(Sponsored content by Pigott, provided by MillerKnoll.)
With work and life entering a new era, MillerKnoll can help organizations seize this opportunity to reinvigorate their culture, improve the health and productivity of their teams, and foster a greater sense of belonging for their people.
Since the start of the pandemic, the world’s understanding of the very notion of “work” has had to expand beyond a range of activities that takes place in an office.
Organizations across industries began testing out distributed work strategies.
While many leaders were surprised at how productive employees could be working from home, a lack of serendipitous interactions and impromptu face-to-face conversations have led to an erosion of both the “weak ties” and the stronger workplace connections that are vital to long-term morale and well-being.¹
At MillerKnoll, the insights we’ve gathered throughout the pandemic point to a widespread shift in mindset.
More than ever, people are acknowledging the depth of the constraints that impact daily life, at work and at home.
It’s been an awakening—but those companies that tried to hit the snooze button are already feeling the consequences.
Data suggests this so-called Great Resignation may not be a blip, but rather a trend with potential to expand beyond 2022.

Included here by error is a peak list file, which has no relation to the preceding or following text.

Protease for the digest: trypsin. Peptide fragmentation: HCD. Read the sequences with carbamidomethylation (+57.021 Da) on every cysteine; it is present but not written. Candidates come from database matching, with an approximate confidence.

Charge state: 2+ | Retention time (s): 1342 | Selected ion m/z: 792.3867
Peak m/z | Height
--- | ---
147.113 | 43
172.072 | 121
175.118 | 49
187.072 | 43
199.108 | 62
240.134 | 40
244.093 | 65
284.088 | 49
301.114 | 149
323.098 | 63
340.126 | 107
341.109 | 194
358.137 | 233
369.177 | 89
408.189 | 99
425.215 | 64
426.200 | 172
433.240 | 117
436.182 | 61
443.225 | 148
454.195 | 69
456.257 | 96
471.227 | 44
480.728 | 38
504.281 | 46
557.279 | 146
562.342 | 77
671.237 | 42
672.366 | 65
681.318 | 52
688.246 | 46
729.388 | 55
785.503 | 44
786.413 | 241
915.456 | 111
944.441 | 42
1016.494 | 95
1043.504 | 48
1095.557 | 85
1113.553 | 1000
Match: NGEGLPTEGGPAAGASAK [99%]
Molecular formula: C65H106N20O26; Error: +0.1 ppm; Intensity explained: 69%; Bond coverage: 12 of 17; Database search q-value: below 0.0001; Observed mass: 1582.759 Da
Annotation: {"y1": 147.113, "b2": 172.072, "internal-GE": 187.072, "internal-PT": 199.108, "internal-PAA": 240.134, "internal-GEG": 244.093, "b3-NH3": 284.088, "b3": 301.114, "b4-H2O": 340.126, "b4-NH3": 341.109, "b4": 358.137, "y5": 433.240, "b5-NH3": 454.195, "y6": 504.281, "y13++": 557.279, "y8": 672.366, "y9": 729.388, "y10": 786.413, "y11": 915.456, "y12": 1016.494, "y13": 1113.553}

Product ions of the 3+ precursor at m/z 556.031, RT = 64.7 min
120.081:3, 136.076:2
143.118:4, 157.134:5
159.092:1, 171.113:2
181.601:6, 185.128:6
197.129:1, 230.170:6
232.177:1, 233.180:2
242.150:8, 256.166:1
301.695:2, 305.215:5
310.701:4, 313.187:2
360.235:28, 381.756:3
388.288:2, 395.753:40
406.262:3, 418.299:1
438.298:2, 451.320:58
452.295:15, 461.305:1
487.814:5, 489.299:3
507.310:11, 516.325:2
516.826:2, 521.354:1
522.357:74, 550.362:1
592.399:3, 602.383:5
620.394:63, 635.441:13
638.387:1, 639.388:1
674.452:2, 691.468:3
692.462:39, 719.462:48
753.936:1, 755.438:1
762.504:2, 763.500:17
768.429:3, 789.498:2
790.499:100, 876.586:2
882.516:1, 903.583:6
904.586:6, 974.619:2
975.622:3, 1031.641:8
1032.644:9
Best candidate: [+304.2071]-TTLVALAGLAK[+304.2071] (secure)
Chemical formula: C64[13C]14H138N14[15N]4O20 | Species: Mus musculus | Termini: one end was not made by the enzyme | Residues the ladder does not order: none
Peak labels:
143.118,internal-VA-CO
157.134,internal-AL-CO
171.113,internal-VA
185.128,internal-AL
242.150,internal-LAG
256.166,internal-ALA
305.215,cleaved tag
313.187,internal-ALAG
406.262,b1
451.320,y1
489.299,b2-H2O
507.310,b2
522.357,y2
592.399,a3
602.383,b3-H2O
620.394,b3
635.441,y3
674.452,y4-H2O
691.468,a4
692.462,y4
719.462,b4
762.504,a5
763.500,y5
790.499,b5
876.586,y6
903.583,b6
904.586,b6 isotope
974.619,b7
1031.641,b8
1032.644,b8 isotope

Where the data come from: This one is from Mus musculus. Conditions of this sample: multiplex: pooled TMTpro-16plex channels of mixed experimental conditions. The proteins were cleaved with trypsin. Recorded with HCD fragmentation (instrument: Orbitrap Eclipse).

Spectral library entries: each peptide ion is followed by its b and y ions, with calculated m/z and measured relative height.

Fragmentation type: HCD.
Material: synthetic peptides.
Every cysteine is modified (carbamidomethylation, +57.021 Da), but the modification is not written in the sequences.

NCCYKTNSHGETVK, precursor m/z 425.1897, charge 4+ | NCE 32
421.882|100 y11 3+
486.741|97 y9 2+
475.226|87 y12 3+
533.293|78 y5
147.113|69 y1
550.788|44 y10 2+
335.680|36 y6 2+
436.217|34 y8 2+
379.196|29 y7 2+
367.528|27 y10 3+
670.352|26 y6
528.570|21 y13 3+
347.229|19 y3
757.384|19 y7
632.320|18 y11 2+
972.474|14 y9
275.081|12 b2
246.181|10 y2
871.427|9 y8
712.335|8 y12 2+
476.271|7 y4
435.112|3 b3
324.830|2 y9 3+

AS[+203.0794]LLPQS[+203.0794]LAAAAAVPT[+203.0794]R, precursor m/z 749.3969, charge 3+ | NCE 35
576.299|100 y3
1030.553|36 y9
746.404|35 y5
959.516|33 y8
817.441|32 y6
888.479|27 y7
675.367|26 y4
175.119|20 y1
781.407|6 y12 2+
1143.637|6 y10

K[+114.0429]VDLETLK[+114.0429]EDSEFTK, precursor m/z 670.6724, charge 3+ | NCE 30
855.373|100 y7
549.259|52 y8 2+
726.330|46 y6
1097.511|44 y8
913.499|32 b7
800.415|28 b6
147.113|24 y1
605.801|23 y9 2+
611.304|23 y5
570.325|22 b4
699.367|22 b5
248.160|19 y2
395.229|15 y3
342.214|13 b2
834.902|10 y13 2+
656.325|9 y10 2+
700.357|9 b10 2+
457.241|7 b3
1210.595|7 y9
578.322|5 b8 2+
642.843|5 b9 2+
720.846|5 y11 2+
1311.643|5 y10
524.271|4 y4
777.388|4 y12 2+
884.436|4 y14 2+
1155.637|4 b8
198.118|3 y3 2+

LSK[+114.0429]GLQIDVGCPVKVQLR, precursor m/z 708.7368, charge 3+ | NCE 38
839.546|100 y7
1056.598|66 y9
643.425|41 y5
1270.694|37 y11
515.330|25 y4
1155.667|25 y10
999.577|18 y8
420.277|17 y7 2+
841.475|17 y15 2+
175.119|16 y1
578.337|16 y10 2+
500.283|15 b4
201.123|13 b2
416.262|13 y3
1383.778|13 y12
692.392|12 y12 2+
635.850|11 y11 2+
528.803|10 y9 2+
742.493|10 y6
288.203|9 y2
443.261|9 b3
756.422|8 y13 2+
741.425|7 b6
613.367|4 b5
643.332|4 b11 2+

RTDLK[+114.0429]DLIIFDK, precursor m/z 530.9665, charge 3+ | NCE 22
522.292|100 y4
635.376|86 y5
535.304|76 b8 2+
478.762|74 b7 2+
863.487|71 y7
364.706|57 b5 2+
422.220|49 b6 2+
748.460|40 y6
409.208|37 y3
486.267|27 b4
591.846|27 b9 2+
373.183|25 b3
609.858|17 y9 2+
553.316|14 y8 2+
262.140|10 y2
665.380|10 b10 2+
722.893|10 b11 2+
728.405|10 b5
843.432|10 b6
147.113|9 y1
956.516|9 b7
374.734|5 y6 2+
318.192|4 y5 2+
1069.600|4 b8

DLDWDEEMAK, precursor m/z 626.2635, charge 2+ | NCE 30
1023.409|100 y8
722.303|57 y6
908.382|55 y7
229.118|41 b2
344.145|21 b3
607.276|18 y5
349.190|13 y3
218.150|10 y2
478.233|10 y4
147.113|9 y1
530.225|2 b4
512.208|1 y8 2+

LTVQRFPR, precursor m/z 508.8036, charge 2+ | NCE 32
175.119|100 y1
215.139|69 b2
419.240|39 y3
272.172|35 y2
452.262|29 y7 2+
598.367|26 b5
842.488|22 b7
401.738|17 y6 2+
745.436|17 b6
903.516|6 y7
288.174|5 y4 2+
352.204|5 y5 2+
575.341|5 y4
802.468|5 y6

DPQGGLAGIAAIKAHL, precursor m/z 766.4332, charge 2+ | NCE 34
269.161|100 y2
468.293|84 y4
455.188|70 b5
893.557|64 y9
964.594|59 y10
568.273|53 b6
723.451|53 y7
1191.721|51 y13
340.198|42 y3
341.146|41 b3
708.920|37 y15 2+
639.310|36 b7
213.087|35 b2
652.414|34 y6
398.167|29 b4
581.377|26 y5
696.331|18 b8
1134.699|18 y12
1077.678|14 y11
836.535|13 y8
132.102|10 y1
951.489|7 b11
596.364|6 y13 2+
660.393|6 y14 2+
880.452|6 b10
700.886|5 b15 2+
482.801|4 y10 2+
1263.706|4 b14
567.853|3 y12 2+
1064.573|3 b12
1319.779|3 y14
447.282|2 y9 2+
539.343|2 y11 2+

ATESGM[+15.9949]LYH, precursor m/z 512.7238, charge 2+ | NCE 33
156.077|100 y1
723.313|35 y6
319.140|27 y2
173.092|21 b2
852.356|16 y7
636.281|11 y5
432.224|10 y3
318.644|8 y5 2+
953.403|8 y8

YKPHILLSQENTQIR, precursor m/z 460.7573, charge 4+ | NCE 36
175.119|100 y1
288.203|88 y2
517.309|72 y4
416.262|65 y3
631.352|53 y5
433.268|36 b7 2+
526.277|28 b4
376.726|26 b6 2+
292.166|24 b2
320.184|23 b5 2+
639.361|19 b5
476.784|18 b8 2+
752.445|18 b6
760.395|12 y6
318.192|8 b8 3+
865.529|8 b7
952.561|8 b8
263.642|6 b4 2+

As a collective of dynamic brands that come together to design the world we live in, MillerKnoll brings boundless curiosity and decades of research to organizations looking to modernize the ways they support people and their work.
This approach has been the hallmark of our two anchor brands—Herman Miller and Knoll—for generations.
Independently, our brands helped define the modern workplace. Now we have an opportunity to ensure that its next evolution supports new ways of working, transforms corporate real estate, and strengthens community.
Support everyone’s way of working through equitable experiences
The pandemic fueled a widespread embrace of flexible work practices. But changes that started as triage have shown incredible resiliency, quickly becoming ingrained and deeply valued among workers across industries and geographies.
Flexibility and choice have become expectations—and these expectations are not budging.
For working parents, the delicate balance between work and childcare responsibilities was already precarious. The pandemic caused it to topple.
Evidence suggests that this exodus could continue. Future Forum found that roughly two-thirds of working parents are open to switching jobs in the next year.⁶
In response, many organizations have turned to hybrid workplace strategies to help reverse these trends.
They recognize hybrid’s potential to foster trust and deliver more equitable experiences for employees.
To realize that potential, however, it’s not enough for organizations to provide their people with a choice of where to work on a given day. Organizations must also ensure the quality of those choices—at home, in a co-located office, or elsewhere—with resources and support.
So far, the results bear this out.